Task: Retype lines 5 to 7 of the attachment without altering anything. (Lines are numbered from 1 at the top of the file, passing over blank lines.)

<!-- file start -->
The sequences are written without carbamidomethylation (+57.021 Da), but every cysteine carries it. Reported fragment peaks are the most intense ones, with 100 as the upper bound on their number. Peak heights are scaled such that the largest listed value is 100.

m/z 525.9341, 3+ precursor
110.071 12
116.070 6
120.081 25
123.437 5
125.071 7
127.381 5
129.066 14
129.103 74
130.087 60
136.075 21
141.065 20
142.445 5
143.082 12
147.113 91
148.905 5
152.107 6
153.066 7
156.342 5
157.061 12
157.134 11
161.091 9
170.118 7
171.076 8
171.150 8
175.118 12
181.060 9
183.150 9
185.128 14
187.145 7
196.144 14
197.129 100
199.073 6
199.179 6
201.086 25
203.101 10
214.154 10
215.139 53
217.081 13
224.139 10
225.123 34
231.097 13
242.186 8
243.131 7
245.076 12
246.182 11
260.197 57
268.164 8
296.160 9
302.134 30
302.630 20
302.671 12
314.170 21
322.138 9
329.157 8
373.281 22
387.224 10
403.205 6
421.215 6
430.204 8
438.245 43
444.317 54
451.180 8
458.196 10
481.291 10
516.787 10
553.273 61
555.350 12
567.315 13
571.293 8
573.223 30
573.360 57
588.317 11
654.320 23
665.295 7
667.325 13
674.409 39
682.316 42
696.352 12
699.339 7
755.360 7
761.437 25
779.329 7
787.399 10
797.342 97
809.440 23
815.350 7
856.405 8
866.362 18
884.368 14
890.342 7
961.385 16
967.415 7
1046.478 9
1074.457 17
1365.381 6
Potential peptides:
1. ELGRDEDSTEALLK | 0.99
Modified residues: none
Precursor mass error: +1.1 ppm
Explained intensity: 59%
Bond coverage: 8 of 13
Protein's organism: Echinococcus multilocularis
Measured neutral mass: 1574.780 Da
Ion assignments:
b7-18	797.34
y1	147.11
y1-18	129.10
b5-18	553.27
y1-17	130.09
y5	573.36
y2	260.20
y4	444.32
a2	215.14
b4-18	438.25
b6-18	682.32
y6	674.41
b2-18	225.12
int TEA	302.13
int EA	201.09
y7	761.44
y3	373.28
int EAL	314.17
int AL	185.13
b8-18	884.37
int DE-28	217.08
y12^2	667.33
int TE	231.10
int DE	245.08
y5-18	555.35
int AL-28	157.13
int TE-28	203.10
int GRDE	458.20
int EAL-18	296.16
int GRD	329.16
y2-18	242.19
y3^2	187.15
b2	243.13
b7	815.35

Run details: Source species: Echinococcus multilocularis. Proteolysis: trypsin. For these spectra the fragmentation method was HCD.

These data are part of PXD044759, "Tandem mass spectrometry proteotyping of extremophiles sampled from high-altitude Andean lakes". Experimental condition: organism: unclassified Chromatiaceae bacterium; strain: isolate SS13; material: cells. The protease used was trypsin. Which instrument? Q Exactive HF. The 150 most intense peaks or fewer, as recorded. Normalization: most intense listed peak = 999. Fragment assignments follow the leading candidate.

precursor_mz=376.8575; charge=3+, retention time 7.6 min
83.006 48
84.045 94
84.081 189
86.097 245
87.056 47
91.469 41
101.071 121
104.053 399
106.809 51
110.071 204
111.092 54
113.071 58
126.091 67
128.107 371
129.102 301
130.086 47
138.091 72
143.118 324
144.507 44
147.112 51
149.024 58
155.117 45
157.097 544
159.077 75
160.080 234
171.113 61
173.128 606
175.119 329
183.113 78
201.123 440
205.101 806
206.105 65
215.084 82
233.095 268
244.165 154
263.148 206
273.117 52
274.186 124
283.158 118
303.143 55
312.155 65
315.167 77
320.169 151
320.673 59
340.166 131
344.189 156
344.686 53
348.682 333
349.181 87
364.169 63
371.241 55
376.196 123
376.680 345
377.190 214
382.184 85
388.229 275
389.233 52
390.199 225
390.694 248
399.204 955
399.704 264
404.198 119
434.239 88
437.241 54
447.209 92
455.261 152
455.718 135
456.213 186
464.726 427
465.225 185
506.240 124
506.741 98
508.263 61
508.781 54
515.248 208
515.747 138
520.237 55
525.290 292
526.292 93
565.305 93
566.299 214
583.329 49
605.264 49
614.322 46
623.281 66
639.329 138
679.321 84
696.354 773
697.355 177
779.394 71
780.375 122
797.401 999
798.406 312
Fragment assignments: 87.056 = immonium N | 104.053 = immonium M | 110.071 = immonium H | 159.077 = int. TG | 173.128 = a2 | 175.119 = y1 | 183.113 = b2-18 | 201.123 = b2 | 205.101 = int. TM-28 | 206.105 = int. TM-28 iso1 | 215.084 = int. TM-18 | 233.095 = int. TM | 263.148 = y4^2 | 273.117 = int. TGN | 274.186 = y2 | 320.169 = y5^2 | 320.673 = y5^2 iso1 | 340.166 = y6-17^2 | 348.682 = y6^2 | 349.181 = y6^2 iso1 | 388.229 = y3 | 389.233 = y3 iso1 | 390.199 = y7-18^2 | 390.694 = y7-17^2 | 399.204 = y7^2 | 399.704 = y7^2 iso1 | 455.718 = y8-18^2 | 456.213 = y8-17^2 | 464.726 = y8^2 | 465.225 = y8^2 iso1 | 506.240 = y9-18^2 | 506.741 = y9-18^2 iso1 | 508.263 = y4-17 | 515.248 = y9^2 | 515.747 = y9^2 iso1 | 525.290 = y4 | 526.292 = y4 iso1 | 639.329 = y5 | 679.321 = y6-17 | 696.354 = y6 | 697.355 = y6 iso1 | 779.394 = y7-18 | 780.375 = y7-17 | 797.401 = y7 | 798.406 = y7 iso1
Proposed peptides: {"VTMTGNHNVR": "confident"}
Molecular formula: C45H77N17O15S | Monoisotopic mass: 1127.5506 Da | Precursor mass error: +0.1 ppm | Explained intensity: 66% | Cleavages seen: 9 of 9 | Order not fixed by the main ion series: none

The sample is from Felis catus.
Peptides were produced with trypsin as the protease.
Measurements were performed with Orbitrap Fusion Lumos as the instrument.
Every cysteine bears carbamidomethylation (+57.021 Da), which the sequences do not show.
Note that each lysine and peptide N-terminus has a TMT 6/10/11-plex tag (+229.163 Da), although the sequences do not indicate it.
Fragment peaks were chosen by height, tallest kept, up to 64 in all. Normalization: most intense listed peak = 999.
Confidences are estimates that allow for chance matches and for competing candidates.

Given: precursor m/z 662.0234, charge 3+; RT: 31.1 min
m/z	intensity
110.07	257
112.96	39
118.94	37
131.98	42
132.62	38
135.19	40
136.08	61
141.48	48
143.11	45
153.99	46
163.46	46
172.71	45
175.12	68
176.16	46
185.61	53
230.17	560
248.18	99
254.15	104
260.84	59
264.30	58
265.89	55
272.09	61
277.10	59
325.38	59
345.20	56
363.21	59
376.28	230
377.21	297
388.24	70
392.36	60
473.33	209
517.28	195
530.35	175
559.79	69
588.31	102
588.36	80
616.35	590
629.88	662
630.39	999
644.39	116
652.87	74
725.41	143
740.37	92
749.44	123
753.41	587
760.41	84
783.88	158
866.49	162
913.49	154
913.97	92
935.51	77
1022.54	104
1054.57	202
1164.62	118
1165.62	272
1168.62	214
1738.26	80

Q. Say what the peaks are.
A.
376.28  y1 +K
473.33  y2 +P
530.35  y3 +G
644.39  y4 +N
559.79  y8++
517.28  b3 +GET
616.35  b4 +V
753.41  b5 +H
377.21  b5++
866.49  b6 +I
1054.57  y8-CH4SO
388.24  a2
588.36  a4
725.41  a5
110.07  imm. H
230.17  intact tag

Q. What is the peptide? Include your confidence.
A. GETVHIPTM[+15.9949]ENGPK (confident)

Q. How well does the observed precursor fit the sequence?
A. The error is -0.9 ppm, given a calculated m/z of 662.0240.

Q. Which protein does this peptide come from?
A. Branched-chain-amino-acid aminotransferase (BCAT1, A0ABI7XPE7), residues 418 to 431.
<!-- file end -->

120.081 25
123.437 5
125.071 7